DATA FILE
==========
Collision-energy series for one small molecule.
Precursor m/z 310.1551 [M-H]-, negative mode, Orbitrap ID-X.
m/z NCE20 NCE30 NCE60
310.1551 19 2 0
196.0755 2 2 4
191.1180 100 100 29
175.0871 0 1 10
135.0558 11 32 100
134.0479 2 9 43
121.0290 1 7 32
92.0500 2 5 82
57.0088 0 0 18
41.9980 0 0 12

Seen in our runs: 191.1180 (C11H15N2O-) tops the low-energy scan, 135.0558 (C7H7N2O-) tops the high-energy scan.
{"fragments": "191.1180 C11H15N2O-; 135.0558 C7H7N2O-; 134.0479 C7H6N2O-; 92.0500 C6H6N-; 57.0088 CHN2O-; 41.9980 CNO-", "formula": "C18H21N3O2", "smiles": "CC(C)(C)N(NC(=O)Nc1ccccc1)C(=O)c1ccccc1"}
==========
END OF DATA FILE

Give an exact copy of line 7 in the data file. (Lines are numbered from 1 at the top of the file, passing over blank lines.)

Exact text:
175.0871 0 1 10